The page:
James Baldwin explored his observations around White people in the LGBT community, “Their reaction seems to me in direct proportion to their sense of feeling cheated of the advantages which accrue to white people in a white society. There's an element, it has always seemed to me, of bewilderment and complaint. Now that may sound very harsh, but the gay world as such is no more prepared to accept black people than anywhere else in society.” This is the truth, and any time black people in the LGBT community attempt to deny this truth, we are put in danger both intimately and globally. It can be casual, like Marc Jacobs appropriating hairstyles that belong to the black community or being rejected (or fetishized) for your flesh.

You can also be Bayna Lekheim El-Amin, the black gay man that was found guilty for defending himself against another white gay man in a bar. In moments, we observed El-Amin no longer to be a black gay man, but a “hulking brute”, as described by New York Daily News. In a moment of convenience, Bayna Lekheim El-Amin was stripped of his membership in this precious LGBT community and was dehumanized, even with this incident being framed as an anti-gay hate crime despite El-Amin’s sexuality. Jonathon Snipes, the gay white man, found it convenient to erase El-Amin’s full identity, not just because he can, but because Snipes must beg for the acceptance of whiteness he felt like he lost. He must show that despite his transgression against the hetero-patriarchy through his sexual practices, he is still willing to participate in white violence. Jonathon Snipes, with his actions, has shown the imperialist white supremacist capitalist patriarchy that he is willing to fight for what his whiteness has entitled him to despite queerness. He is willing to prove he can dominate and destroy a black body and life, just like his cis-heterosexual counterparts, and he succeeded. The truth is, this is the reality for most white LGBT members, and there is an incessant desire to participate in domination despite their gender, sexual or romantic practices. The idea that white people in the LGBT community have an inherent desire, informed by their sexual/gender experiences, to liberate others or find equity is a lie. A lie, if believed by black people in the LGBT community, can cost you your life. This is dangerous and this is the truth.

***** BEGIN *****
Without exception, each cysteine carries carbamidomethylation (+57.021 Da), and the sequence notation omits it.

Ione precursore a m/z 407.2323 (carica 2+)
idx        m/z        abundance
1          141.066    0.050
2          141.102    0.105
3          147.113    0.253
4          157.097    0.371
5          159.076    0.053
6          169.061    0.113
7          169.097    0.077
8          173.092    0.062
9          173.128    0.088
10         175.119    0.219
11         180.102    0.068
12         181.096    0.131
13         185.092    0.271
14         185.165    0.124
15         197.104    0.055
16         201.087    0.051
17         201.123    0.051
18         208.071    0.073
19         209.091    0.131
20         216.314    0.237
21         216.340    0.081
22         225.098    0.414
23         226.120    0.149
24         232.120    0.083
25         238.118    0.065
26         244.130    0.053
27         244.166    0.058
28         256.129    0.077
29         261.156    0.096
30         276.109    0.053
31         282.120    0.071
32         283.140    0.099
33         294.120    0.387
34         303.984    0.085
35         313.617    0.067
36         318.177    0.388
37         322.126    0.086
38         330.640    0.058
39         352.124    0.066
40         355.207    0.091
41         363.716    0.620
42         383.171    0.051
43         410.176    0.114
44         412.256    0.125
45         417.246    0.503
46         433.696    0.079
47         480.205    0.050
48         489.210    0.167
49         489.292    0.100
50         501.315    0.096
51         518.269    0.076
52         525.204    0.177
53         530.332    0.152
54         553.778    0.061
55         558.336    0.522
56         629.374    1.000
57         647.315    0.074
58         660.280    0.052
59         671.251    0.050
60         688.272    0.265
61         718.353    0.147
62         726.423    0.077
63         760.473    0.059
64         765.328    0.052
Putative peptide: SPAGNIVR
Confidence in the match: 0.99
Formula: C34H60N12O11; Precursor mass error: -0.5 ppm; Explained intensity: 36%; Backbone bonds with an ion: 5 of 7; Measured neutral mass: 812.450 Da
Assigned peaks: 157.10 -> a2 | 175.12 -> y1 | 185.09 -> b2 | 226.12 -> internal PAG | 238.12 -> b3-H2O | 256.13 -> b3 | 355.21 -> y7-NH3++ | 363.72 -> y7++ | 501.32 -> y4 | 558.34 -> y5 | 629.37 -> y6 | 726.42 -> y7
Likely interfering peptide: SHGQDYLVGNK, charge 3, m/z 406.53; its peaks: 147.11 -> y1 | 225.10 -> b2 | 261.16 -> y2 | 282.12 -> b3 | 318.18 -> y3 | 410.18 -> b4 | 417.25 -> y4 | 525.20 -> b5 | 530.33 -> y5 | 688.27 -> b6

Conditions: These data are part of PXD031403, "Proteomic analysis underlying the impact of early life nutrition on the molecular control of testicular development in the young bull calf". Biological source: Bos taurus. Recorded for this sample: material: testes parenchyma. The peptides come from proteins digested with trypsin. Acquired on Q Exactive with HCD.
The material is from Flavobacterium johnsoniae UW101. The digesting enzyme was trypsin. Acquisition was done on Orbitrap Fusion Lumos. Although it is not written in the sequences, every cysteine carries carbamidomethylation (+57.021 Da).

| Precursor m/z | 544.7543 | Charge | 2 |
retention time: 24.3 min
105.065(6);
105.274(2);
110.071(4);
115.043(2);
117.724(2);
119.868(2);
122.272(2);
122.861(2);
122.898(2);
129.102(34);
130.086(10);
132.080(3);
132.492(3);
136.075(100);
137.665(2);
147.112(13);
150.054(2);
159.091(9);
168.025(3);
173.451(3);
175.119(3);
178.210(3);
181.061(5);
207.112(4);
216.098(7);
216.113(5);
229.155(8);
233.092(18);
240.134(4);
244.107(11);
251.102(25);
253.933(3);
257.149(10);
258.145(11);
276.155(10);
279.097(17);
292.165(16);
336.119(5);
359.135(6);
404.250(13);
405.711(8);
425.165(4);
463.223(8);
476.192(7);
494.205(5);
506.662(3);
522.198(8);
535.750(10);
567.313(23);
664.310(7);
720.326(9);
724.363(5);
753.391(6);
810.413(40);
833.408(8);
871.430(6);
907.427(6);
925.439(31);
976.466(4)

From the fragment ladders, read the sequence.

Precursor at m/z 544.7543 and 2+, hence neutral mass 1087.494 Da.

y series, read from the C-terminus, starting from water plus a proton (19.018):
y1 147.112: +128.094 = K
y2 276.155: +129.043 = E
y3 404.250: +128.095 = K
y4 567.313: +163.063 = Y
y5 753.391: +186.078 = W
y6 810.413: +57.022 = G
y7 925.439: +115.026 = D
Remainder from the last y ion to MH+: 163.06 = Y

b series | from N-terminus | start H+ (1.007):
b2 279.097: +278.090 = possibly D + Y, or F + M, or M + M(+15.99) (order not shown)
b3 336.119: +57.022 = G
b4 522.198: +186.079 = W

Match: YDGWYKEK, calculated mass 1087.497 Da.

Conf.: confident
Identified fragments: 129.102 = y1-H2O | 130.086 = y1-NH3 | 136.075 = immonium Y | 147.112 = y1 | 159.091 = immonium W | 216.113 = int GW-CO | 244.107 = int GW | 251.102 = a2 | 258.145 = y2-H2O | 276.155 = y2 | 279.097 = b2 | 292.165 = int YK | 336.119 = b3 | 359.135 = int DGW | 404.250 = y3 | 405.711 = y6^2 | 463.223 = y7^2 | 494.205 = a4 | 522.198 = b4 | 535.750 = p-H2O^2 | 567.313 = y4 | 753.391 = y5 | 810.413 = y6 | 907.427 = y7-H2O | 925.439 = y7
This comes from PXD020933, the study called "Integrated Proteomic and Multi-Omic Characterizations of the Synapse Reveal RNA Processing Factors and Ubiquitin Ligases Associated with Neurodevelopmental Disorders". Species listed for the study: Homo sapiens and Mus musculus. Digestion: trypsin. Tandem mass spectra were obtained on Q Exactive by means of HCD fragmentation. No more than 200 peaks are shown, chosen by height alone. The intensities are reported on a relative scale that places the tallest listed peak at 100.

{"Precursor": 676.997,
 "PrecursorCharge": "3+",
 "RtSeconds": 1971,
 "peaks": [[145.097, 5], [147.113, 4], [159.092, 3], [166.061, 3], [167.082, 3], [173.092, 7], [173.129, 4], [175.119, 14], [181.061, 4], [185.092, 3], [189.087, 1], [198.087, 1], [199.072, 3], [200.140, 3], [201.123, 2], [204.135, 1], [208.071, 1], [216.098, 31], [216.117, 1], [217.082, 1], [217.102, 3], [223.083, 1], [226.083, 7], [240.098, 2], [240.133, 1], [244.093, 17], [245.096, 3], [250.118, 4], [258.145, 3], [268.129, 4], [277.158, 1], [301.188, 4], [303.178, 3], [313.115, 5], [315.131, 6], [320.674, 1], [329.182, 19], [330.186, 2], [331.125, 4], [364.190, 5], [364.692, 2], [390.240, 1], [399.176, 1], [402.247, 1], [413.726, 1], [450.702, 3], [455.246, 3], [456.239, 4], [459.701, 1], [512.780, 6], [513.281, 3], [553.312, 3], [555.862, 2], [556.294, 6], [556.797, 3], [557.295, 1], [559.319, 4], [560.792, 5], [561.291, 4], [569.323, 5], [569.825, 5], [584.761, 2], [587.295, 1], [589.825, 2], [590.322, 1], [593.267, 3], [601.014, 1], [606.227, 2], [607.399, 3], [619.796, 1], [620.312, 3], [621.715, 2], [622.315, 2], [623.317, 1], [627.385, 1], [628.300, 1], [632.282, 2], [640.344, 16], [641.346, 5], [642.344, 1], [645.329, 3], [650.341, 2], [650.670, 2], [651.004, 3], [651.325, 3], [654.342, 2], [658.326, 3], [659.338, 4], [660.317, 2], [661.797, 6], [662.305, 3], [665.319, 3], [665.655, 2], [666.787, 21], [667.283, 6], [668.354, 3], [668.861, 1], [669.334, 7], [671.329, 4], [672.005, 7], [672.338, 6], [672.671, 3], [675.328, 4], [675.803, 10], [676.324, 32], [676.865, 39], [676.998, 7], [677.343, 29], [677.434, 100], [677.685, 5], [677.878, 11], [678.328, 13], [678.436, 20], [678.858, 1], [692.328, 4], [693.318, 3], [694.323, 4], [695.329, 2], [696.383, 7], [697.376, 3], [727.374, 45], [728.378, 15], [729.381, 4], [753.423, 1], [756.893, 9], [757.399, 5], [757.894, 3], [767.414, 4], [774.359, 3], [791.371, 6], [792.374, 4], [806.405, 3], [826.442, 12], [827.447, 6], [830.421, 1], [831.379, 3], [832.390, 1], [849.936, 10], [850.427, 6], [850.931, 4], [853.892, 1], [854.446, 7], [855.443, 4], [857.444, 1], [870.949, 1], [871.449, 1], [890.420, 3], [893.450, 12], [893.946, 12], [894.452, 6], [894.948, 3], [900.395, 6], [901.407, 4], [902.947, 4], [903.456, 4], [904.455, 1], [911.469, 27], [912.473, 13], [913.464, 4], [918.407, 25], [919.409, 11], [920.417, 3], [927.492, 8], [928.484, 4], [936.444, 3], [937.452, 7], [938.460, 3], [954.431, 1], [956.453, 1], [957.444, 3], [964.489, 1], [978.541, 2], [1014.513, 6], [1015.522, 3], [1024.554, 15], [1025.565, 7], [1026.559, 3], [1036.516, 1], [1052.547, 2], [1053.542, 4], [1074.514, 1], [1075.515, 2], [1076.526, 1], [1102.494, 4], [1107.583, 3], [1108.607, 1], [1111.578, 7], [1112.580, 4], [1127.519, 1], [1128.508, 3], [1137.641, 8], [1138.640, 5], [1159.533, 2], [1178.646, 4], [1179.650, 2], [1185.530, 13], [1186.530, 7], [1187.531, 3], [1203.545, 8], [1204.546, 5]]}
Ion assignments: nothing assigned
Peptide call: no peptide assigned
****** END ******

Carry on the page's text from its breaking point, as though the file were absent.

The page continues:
Myles E. Johnson is a writer located in Atlanta, Georgia. His work spans between critical and personal essays, children’s literature and speculative fiction. Johnson focuses on black and queer identities, and specifically, the intersection of the two. Johnson’s work has been featured in Bitch Media, NBCBLK, Huffington Post, Out Magazine and The Guardian.